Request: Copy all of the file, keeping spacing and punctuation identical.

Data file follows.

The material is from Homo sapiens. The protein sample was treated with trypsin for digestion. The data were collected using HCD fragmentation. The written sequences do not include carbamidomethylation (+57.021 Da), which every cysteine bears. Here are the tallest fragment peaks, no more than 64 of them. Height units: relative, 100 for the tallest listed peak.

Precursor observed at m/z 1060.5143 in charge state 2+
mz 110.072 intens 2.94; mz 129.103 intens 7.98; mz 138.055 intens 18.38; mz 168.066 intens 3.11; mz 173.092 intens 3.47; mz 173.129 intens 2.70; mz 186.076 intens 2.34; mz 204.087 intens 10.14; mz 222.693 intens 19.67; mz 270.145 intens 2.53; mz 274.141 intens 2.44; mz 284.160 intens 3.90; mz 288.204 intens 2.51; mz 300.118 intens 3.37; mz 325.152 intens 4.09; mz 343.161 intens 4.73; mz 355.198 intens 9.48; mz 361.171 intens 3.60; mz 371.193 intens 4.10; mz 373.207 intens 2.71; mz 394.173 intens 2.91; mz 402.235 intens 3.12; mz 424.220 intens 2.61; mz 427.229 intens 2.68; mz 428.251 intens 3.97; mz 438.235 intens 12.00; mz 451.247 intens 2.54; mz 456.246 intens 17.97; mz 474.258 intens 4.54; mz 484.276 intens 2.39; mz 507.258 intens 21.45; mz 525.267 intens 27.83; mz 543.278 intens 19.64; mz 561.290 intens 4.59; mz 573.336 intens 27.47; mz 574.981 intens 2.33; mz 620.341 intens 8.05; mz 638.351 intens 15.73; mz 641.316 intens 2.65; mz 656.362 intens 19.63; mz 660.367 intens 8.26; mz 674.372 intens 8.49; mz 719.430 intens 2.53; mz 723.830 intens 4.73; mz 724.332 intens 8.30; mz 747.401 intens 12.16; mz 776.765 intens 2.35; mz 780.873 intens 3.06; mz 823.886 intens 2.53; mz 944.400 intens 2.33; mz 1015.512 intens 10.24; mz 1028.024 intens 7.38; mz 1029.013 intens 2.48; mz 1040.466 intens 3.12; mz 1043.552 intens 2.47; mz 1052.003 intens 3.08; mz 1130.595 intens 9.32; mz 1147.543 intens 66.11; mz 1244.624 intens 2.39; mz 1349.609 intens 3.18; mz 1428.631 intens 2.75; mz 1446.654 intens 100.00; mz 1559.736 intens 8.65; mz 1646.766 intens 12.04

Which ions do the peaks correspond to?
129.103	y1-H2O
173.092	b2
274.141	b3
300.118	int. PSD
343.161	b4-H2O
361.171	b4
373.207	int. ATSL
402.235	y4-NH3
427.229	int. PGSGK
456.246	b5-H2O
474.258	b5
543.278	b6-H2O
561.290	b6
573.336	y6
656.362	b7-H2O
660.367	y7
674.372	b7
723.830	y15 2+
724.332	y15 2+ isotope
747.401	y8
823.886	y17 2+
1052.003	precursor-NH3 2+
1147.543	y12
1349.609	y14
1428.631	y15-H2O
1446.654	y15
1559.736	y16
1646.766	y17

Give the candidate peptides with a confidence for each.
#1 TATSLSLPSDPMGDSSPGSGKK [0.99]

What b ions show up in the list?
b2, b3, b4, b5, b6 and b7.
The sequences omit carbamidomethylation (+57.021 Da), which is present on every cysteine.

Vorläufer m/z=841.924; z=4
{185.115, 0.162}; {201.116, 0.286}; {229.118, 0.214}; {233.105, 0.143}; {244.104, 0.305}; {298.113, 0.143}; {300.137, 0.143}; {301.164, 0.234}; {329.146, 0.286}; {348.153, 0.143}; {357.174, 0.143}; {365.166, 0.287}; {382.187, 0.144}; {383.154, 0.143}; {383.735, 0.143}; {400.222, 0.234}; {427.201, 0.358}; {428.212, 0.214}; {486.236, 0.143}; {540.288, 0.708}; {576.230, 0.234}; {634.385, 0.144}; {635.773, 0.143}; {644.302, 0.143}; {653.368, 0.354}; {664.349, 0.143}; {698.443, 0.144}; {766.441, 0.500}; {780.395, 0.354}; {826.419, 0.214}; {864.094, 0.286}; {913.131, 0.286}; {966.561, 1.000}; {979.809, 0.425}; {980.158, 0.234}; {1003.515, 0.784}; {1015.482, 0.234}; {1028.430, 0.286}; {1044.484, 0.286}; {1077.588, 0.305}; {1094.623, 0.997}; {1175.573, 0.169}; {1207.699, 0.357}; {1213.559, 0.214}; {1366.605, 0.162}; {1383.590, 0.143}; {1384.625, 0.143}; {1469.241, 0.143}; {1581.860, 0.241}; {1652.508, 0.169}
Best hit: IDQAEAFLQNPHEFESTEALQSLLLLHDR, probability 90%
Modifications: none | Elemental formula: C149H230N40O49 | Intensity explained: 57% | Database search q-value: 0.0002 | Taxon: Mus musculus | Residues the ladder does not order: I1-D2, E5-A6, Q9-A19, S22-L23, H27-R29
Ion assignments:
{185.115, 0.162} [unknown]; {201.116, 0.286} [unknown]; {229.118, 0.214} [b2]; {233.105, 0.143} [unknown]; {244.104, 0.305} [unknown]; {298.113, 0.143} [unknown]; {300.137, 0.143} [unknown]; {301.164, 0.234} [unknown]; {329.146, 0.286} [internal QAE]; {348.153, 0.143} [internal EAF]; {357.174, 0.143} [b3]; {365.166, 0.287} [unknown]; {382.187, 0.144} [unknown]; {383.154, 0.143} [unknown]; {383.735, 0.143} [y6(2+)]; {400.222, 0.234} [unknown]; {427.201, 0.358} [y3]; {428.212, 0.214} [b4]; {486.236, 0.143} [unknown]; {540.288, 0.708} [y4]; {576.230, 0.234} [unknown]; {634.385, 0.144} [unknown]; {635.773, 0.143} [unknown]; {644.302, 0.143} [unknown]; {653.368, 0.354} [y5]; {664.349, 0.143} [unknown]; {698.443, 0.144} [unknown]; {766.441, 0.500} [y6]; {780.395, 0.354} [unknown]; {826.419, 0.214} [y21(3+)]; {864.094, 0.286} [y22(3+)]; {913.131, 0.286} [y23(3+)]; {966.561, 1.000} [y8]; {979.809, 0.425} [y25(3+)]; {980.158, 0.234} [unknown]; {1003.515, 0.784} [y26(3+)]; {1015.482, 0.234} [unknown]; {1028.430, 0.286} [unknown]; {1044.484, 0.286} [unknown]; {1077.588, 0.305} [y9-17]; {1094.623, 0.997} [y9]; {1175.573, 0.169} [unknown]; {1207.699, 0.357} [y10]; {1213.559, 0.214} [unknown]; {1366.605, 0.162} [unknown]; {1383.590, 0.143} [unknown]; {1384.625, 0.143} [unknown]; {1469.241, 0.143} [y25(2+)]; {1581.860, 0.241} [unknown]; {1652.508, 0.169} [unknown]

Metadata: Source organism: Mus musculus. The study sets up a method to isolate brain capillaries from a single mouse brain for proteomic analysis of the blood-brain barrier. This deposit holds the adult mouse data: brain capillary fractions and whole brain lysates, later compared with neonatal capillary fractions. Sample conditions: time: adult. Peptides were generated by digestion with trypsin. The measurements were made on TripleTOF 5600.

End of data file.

The material is from Homo sapiens. The protein sample was treated with trypsin for digestion. The data were collected using HCD fragmentation. The written sequences do not include carbamidomethylation (+57.021 Da), which every cysteine bears. Here are the tallest fragment peaks, no more than 64 of them. Height units: relative, 100 for the tallest listed peak.

Precursor observed at m/z 1060.5143 in charge state 2+
mz 110.072 intens 2.94; mz 129.103 intens 7.98; mz 138.055 intens 18.38; mz 168.066 intens 3.11; mz 173.092 intens 3.47; mz 173.129 intens 2.70; mz 186.076 intens 2.34; mz 204.087 intens 10.14; mz 222.693 intens 19.67; mz 270.145 intens 2.53; mz 274.141 intens 2.44; mz 284.160 intens 3.90; mz 288.204 intens 2.51; mz 300.118 intens 3.37; mz 325.152 intens 4.09; mz 343.161 intens 4.73; mz 355.198 intens 9.48; mz 361.171 intens 3.60; mz 371.193 intens 4.10; mz 373.207 intens 2.71; mz 394.173 intens 2.91; mz 402.235 intens 3.12; mz 424.220 intens 2.61; mz 427.229 intens 2.68; mz 428.251 intens 3.97; mz 438.235 intens 12.00; mz 451.247 intens 2.54; mz 456.246 intens 17.97; mz 474.258 intens 4.54; mz 484.276 intens 2.39; mz 507.258 intens 21.45; mz 525.267 intens 27.83; mz 543.278 intens 19.64; mz 561.290 intens 4.59; mz 573.336 intens 27.47; mz 574.981 intens 2.33; mz 620.341 intens 8.05; mz 638.351 intens 15.73; mz 641.316 intens 2.65; mz 656.362 intens 19.63; mz 660.367 intens 8.26; mz 674.372 intens 8.49; mz 719.430 intens 2.53; mz 723.830 intens 4.73; mz 724.332 intens 8.30; mz 747.401 intens 12.16; mz 776.765 intens 2.35; mz 780.873 intens 3.06; mz 823.886 intens 2.53; mz 944.400 intens 2.33; mz 1015.512 intens 10.24; mz 1028.024 intens 7.38; mz 1029.013 intens 2.48; mz 1040.466 intens 3.12; mz 1043.552 intens 2.47; mz 1052.003 intens 3.08; mz 1130.595 intens 9.32; mz 1147.543 intens 66.11; mz 1244.624 intens 2.39; mz 1349.609 intens 3.18; mz 1428.631 intens 2.75; mz 1446.654 intens 100.00; mz 1559.736 intens 8.65; mz 1646.766 intens 12.04

Which ions do the peaks correspond to?
129.103	y1-H2O
173.092	b2
274.141	b3
300.118	int. PSD
343.161	b4-H2O
361.171	b4
373.207	int. ATSL
402.235	y4-NH3
427.229	int. PGSGK
456.246	b5-H2O
474.258	b5
543.278	b6-H2O
561.290	b6
573.336	y6
656.362	b7-H2O
660.367	y7
674.372	b7
723.830	y15 2+
724.332	y15 2+ isotope
747.401	y8
823.886	y17 2+
1052.003	precursor-NH3 2+
1147.543	y12
1349.609	y14
1428.631	y15-H2O
1446.654	y15
1559.736	y16
1646.766	y17

Give the candidate peptides with a confidence for each.
#1 TATSLSLPSDPMGDSSPGSGKK [0.99]

What b ions show up in the list?
b2, b3, b4, b5, b6 and b7.
The sequences omit carbamidomethylation (+57.021 Da), which is present on every cysteine.

Vorläufer m/z=841.924; z=4
{185.115, 0.162}; {201.116, 0.286}; {229.118, 0.214}; {233.105, 0.143}; {244.104, 0.305}; {298.113, 0.143}; {300.137, 0.143}; {301.164, 0.234}; {329.146, 0.286}; {348.153, 0.143}; {357.174, 0.143}; {365.166, 0.287}; {382.187, 0.144}; {383.154, 0.143}; {383.735, 0.143}; {400.222, 0.234}; {427.201, 0.358}; {428.212, 0.214}; {486.236, 0.143}; {540.288, 0.708}; {576.230, 0.234}; {634.385, 0.144}; {635.773, 0.143}; {644.302, 0.143}; {653.368, 0.354}; {664.349, 0.143}; {698.443, 0.144}; {766.441, 0.500}; {780.395, 0.354}; {826.419, 0.214}; {864.094, 0.286}; {913.131, 0.286}; {966.561, 1.000}; {979.809, 0.425}; {980.158, 0.234}; {1003.515, 0.784}; {1015.482, 0.234}; {1028.430, 0.286}; {1044.484, 0.286}; {1077.588, 0.305}; {1094.623, 0.997}; {1175.573, 0.169}; {1207.699, 0.357}; {1213.559, 0.214}; {1366.605, 0.162}; {1383.590, 0.143}; {1384.625, 0.143}; {1469.241, 0.143}; {1581.860, 0.241}; {1652.508, 0.169}
Best hit: IDQAEAFLQNPHEFESTEALQSLLLLHDR, probability 90%
Modifications: none | Elemental formula: C149H230N40O49 | Intensity explained: 57% | Database search q-value: 0.0002 | Taxon: Mus musculus | Residues the ladder does not order: I1-D2, E5-A6, Q9-A19, S22-L23, H27-R29
Ion assignments:
{185.115, 0.162} [unknown]; {201.116, 0.286} [unknown]; {229.118, 0.214} [b2]; {233.105, 0.143} [unknown]; {244.104, 0.305} [unknown]; {298.113, 0.143} [unknown]; {300.137, 0.143} [unknown]; {301.164, 0.234} [unknown]; {329.146, 0.286} [internal QAE]; {348.153, 0.143} [internal EAF]; {357.174, 0.143} [b3]; {365.166, 0.287} [unknown]; {382.187, 0.144} [unknown]; {383.154, 0.143} [unknown]; {383.735, 0.143} [y6(2+)]; {400.222, 0.234} [unknown]; {427.201, 0.358} [y3]; {428.212, 0.214} [b4]; {486.236, 0.143} [unknown]; {540.288, 0.708} [y4]; {576.230, 0.234} [unknown]; {634.385, 0.144} [unknown]; {635.773, 0.143} [unknown]; {644.302, 0.143} [unknown]; {653.368, 0.354} [y5]; {664.349, 0.143} [unknown]; {698.443, 0.144} [unknown]; {766.441, 0.500} [y6]; {780.395, 0.354} [unknown]; {826.419, 0.214} [y21(3+)]; {864.094, 0.286} [y22(3+)]; {913.131, 0.286} [y23(3+)]; {966.561, 1.000} [y8]; {979.809, 0.425} [y25(3+)]; {980.158, 0.234} [unknown]; {1003.515, 0.784} [y26(3+)]; {1015.482, 0.234} [unknown]; {1028.430, 0.286} [unknown]; {1044.484, 0.286} [unknown]; {1077.588, 0.305} [y9-17]; {1094.623, 0.997} [y9]; {1175.573, 0.169} [unknown]; {1207.699, 0.357} [y10]; {1213.559, 0.214} [unknown]; {1366.605, 0.162} [unknown]; {1383.590, 0.143} [unknown]; {1384.625, 0.143} [unknown]; {1469.241, 0.143} [y25(2+)]; {1581.860, 0.241} [unknown]; {1652.508, 0.169} [unknown]

Metadata: Source organism: Mus musculus. The study sets up a method to isolate brain capillaries from a single mouse brain for proteomic analysis of the blood-brain barrier. This deposit holds the adult mouse data: brain capillary fractions and whole brain lysates, later compared with neonatal capillary fractions. Sample conditions: time: adult. Peptides were generated by digestion with trypsin. The measurements were made on TripleTOF 5600.